Submitted By: BLueSSDate: November 27, 2010, 01:44:49 PM
Written by Suko
Flat footing is just as it sounds. It's a technique where you apply the entire surface of your foot onto an arrow with each step. This does a few things:
Minimizes the chances for a "pad miss" due to one or more faulty sensors.
Makes your stepping more consistent. If your entire foot is consistently being applied to the arrow with each step, there will be less variances in "springing" back from each step as you would if you were playing on the balls of your feet.
Playing this way does take more energy, because all the kinetic force is being pushed straight into the pad and sensors and less of that energy is being used to "rebound" your foot (as is the case when you play on the balls of your feet).
Some may argue on these points, but if you are truly "flat foot" playing, then these effects are usually accurate. Flat footing has significantly increased many player's accuracy. However, it can drastically reduce stamina and the ability to clear more difficult stepcharts.
From DukAmok's guide Many people have split themselves into either "flat-footed" or "toes" styles of play. I disagree with this; I instead advocate a "whole foot" style of play. I use my toes when they are the best choice, and I use my heels as well. It is very situational, and very open to adaptation. I strongly suggest switching to this "whole foot" style, and maximizing the whole surface area of your foot, not arbitrarily confining yourself to one or two small sections.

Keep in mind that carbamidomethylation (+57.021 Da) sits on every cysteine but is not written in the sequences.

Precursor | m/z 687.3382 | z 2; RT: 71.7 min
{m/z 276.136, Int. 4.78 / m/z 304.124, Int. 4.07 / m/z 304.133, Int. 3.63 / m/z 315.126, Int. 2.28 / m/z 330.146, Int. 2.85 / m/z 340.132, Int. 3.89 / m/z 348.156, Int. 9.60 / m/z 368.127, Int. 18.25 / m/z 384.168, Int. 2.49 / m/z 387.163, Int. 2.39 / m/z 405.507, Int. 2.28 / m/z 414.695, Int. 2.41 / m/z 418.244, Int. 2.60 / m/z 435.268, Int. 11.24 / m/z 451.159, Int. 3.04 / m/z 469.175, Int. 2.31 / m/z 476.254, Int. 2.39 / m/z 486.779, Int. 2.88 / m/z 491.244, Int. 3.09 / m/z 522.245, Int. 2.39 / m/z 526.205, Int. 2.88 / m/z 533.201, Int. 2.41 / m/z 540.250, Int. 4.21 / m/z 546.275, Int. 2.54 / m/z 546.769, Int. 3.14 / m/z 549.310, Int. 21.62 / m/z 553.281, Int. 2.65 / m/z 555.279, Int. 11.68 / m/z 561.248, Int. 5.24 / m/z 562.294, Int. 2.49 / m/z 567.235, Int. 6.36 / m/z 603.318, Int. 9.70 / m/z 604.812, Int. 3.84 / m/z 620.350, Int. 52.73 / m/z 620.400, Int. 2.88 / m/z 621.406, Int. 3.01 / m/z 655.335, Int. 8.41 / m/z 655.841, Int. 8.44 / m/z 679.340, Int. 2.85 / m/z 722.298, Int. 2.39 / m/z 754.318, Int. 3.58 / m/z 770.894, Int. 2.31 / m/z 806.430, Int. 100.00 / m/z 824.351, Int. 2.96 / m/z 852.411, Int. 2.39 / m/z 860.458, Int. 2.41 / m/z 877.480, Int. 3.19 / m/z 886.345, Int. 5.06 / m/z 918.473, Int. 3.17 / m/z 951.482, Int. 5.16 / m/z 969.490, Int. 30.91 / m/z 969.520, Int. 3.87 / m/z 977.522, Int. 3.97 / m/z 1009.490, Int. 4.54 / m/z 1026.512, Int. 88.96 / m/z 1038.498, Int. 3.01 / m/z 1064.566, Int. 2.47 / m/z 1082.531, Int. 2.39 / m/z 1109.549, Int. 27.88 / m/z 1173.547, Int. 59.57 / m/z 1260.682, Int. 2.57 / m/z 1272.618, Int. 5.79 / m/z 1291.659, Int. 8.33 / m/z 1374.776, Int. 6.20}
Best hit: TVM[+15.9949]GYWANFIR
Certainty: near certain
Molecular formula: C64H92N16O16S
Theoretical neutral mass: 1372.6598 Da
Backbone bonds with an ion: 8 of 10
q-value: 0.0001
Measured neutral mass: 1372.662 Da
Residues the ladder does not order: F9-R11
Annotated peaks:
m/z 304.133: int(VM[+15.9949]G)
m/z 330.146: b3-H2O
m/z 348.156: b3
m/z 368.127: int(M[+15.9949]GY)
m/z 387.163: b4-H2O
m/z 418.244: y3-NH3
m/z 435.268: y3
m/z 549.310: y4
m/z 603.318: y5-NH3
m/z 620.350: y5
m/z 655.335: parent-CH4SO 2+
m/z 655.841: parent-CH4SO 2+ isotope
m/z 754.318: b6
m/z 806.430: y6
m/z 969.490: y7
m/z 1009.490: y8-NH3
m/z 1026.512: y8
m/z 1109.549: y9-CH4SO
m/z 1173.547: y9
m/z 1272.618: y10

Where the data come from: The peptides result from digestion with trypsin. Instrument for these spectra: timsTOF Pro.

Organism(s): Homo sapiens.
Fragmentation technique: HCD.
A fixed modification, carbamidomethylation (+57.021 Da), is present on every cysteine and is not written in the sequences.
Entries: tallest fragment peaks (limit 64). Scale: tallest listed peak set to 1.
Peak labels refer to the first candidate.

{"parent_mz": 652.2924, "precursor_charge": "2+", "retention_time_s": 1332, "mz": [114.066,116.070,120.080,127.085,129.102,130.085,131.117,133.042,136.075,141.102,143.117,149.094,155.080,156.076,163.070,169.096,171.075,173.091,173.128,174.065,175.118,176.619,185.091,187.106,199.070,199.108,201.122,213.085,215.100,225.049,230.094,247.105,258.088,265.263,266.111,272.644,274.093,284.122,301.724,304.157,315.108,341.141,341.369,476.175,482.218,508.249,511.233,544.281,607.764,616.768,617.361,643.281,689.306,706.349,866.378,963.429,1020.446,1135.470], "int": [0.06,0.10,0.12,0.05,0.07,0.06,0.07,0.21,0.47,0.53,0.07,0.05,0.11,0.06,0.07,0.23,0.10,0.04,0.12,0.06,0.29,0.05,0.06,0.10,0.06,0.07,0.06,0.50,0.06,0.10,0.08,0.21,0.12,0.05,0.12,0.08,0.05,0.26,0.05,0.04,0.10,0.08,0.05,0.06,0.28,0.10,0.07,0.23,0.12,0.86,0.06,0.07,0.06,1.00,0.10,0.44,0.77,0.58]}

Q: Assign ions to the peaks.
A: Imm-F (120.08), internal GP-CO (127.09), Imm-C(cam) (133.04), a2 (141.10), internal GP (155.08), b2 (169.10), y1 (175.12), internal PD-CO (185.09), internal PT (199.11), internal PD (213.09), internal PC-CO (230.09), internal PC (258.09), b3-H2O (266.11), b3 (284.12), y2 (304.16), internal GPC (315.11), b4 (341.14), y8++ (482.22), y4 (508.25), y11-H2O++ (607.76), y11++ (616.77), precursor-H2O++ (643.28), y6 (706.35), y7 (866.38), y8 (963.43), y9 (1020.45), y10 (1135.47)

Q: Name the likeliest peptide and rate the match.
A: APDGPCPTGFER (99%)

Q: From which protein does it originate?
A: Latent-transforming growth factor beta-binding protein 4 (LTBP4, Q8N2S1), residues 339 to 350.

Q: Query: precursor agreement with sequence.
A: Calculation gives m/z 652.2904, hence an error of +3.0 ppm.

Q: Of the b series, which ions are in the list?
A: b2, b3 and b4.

Fine foot control is based mainly around the ankle and smaller foot muscles. You use these muscles to bend and twist your foot in such a way so that as your leg moves it towards the panel, the optimum surface of your foot is already in position. So if your right foot is approaching the Up arrow, you should naturally start to angle your foot down towards your toe, and even curve slightly if you can do so. Hitting with the "toe" part of your foot (its actually the ball) as opposed to the heel or middle, allows for a great decrease in actual foot movement, as it takes at least 6-8 inches off of your actual travel distance. Similarly, the opposite would be true for the down arrow. Bend your foot upwards, and your heel should be the main part in contact with the arrow.
I can't stress how important this is to learn how to implement effectively. Learn how to angle and curve your feet, and you will save yourself tons of energy. A good practice for learning how to control angles of your feet (as well as build muscles you probably didn't know you had) is to "heel-toe" songs, also known as "bracket-raping". This is done by your right foot across a "right" corner (typically U/R, but can also be D/R), and your left foot across the opposite corner. This should leave you with your right toe on the up arrow, right heel on the right arrow, left toe on the left arrow, and left heel on the down arrow. With a simple angle of your foot, you can trigger any panel. Of course, it takes some work to learn how to effectively control this, but it’s great for building the muscles and control needed to effectively control your feet during normal game play as well. I'm just briefly touching on it here, but there’s much more on this subject. Maybe I'll write something on it later.